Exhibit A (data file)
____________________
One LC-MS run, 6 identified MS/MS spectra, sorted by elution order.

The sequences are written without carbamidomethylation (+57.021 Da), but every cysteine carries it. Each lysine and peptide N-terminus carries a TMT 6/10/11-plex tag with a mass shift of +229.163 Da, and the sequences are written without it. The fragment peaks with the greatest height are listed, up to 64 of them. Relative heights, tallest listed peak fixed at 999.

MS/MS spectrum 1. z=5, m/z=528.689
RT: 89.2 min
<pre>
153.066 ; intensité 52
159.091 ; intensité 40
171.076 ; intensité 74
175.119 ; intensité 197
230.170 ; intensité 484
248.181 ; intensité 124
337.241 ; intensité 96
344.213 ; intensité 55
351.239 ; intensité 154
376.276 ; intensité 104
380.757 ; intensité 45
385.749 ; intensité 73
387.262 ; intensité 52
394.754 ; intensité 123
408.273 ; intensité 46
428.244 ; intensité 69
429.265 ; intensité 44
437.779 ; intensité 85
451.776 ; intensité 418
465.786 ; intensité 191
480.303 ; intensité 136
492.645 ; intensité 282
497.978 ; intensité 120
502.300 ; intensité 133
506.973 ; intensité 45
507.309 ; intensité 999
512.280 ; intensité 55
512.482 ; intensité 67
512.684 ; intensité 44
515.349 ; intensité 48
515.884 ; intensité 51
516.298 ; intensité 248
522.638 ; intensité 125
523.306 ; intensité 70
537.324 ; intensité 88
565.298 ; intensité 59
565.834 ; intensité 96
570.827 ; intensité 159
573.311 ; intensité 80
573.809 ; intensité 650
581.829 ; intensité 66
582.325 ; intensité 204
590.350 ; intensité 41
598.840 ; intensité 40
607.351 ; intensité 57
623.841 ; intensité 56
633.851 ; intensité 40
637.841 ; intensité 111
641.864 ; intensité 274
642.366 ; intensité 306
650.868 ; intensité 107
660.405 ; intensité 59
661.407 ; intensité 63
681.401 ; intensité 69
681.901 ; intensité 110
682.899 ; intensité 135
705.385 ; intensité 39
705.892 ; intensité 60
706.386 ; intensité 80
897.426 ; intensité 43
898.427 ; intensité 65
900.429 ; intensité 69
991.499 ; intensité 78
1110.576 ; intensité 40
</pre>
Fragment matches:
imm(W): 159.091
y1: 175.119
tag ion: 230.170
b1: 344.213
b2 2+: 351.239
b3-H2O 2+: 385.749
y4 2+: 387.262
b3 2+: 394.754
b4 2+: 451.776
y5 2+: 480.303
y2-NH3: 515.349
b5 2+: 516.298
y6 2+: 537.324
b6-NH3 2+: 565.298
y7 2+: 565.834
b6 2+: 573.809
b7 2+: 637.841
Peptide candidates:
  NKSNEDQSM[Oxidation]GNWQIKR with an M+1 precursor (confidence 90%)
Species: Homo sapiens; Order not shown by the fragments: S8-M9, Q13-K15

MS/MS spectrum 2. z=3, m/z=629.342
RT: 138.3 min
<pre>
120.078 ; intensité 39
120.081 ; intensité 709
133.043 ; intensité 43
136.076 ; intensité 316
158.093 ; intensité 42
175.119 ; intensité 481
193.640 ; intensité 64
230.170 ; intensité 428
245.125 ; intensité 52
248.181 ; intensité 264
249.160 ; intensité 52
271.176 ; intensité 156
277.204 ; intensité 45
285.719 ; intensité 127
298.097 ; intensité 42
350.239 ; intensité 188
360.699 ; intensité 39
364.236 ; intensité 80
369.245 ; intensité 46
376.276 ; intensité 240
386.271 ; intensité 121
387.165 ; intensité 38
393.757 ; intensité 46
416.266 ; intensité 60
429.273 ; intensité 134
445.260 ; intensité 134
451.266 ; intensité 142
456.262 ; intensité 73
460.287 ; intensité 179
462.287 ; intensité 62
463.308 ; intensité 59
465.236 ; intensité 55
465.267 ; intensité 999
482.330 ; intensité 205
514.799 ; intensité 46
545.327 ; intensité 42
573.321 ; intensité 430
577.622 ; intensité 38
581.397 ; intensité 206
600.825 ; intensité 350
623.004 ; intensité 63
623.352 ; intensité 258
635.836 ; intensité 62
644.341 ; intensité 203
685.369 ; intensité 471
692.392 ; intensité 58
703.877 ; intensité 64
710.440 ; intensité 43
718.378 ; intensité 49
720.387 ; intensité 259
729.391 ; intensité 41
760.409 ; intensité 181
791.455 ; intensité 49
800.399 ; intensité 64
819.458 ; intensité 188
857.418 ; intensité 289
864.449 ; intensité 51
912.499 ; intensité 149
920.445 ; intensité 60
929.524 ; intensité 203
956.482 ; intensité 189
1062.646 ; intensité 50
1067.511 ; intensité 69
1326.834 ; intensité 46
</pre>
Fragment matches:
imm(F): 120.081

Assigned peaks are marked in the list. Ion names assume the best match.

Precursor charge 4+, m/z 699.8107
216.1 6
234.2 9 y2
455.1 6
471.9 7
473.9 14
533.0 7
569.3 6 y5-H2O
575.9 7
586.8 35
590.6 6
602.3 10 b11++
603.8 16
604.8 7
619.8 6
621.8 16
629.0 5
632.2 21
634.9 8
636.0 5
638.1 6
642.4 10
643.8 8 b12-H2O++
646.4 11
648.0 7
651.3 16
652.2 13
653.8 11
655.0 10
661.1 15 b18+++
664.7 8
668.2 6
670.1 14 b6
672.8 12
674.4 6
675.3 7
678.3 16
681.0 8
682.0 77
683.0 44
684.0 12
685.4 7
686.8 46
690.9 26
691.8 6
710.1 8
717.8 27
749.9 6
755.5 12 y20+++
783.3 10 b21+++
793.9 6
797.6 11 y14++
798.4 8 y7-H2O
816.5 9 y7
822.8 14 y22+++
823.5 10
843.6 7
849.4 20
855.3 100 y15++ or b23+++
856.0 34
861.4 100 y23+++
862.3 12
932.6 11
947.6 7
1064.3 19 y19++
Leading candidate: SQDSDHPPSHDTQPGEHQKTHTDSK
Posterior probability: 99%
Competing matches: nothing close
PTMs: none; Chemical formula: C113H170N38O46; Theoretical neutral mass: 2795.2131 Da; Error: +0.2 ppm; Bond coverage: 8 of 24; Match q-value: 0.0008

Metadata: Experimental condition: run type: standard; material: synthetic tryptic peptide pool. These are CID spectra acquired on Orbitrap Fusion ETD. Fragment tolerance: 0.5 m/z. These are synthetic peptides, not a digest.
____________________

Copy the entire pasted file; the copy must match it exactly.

One LC-MS run, 6 identified MS/MS spectra, sorted by elution order.

The sequences are written without carbamidomethylation (+57.021 Da), but every cysteine carries it. Each lysine and peptide N-terminus carries a TMT 6/10/11-plex tag with a mass shift of +229.163 Da, and the sequences are written without it. The fragment peaks with the greatest height are listed, up to 64 of them. Relative heights, tallest listed peak fixed at 999.

MS/MS spectrum 1. z=5, m/z=528.689
RT: 89.2 min
<pre>
153.066 ; intensité 52
159.091 ; intensité 40
171.076 ; intensité 74
175.119 ; intensité 197
230.170 ; intensité 484
248.181 ; intensité 124
337.241 ; intensité 96
344.213 ; intensité 55
351.239 ; intensité 154
376.276 ; intensité 104
380.757 ; intensité 45
385.749 ; intensité 73
387.262 ; intensité 52
394.754 ; intensité 123
408.273 ; intensité 46
428.244 ; intensité 69
429.265 ; intensité 44
437.779 ; intensité 85
451.776 ; intensité 418
465.786 ; intensité 191
480.303 ; intensité 136
492.645 ; intensité 282
497.978 ; intensité 120
502.300 ; intensité 133
506.973 ; intensité 45
507.309 ; intensité 999
512.280 ; intensité 55
512.482 ; intensité 67
512.684 ; intensité 44
515.349 ; intensité 48
515.884 ; intensité 51
516.298 ; intensité 248
522.638 ; intensité 125
523.306 ; intensité 70
537.324 ; intensité 88
565.298 ; intensité 59
565.834 ; intensité 96
570.827 ; intensité 159
573.311 ; intensité 80
573.809 ; intensité 650
581.829 ; intensité 66
582.325 ; intensité 204
590.350 ; intensité 41
598.840 ; intensité 40
607.351 ; intensité 57
623.841 ; intensité 56
633.851 ; intensité 40
637.841 ; intensité 111
641.864 ; intensité 274
642.366 ; intensité 306
650.868 ; intensité 107
660.405 ; intensité 59
661.407 ; intensité 63
681.401 ; intensité 69
681.901 ; intensité 110
682.899 ; intensité 135
705.385 ; intensité 39
705.892 ; intensité 60
706.386 ; intensité 80
897.426 ; intensité 43
898.427 ; intensité 65
900.429 ; intensité 69
991.499 ; intensité 78
1110.576 ; intensité 40
</pre>
Fragment matches:
imm(W): 159.091
y1: 175.119
tag ion: 230.170
b1: 344.213
b2 2+: 351.239
b3-H2O 2+: 385.749
y4 2+: 387.262
b3 2+: 394.754
b4 2+: 451.776
y5 2+: 480.303
y2-NH3: 515.349
b5 2+: 516.298
y6 2+: 537.324
b6-NH3 2+: 565.298
y7 2+: 565.834
b6 2+: 573.809
b7 2+: 637.841
Peptide candidates:
  NKSNEDQSM[Oxidation]GNWQIKR with an M+1 precursor (confidence 90%)
Species: Homo sapiens; Order not shown by the fragments: S8-M9, Q13-K15

MS/MS spectrum 2. z=3, m/z=629.342
RT: 138.3 min
<pre>
120.078 ; intensité 39
120.081 ; intensité 709
133.043 ; intensité 43
136.076 ; intensité 316
158.093 ; intensité 42
175.119 ; intensité 481
193.640 ; intensité 64
230.170 ; intensité 428
245.125 ; intensité 52
248.181 ; intensité 264
249.160 ; intensité 52
271.176 ; intensité 156
277.204 ; intensité 45
285.719 ; intensité 127
298.097 ; intensité 42
350.239 ; intensité 188
360.699 ; intensité 39
364.236 ; intensité 80
369.245 ; intensité 46
376.276 ; intensité 240
386.271 ; intensité 121
387.165 ; intensité 38
393.757 ; intensité 46
416.266 ; intensité 60
429.273 ; intensité 134
445.260 ; intensité 134
451.266 ; intensité 142
456.262 ; intensité 73
460.287 ; intensité 179
462.287 ; intensité 62
463.308 ; intensité 59
465.236 ; intensité 55
465.267 ; intensité 999
482.330 ; intensité 205
514.799 ; intensité 46
545.327 ; intensité 42
573.321 ; intensité 430
577.622 ; intensité 38
581.397 ; intensité 206
600.825 ; intensité 350
623.004 ; intensité 63
623.352 ; intensité 258
635.836 ; intensité 62
644.341 ; intensité 203
685.369 ; intensité 471
692.392 ; intensité 58
703.877 ; intensité 64
710.440 ; intensité 43
718.378 ; intensité 49
720.387 ; intensité 259
729.391 ; intensité 41
760.409 ; intensité 181
791.455 ; intensité 49
800.399 ; intensité 64
819.458 ; intensité 188
857.418 ; intensité 289
864.449 ; intensité 51
912.499 ; intensité 149
920.445 ; intensité 60
929.524 ; intensité 203
956.482 ; intensité 189
1062.646 ; intensité 50
1067.511 ; intensité 69
1326.834 ; intensité 46
</pre>
Fragment matches:
imm(F): 120.081

Assigned peaks are marked in the list. Ion names assume the best match.

Precursor charge 4+, m/z 699.8107
216.1 6
234.2 9 y2
455.1 6
471.9 7
473.9 14
533.0 7
569.3 6 y5-H2O
575.9 7
586.8 35
590.6 6
602.3 10 b11++
603.8 16
604.8 7
619.8 6
621.8 16
629.0 5
632.2 21
634.9 8
636.0 5
638.1 6
642.4 10
643.8 8 b12-H2O++
646.4 11
648.0 7
651.3 16
652.2 13
653.8 11
655.0 10
661.1 15 b18+++
664.7 8
668.2 6
670.1 14 b6
672.8 12
674.4 6
675.3 7
678.3 16
681.0 8
682.0 77
683.0 44
684.0 12
685.4 7
686.8 46
690.9 26
691.8 6
710.1 8
717.8 27
749.9 6
755.5 12 y20+++
783.3 10 b21+++
793.9 6
797.6 11 y14++
798.4 8 y7-H2O
816.5 9 y7
822.8 14 y22+++
823.5 10
843.6 7
849.4 20
855.3 100 y15++ or b23+++
856.0 34
861.4 100 y23+++
862.3 12
932.6 11
947.6 7
1064.3 19 y19++
Leading candidate: SQDSDHPPSHDTQPGEHQKTHTDSK
Posterior probability: 99%
Competing matches: nothing close
PTMs: none; Chemical formula: C113H170N38O46; Theoretical neutral mass: 2795.2131 Da; Error: +0.2 ppm; Bond coverage: 8 of 24; Match q-value: 0.0008

Metadata: Experimental condition: run type: standard; material: synthetic tryptic peptide pool. These are CID spectra acquired on Orbitrap Fusion ETD. Fragment tolerance: 0.5 m/z. These are synthetic peptides, not a digest.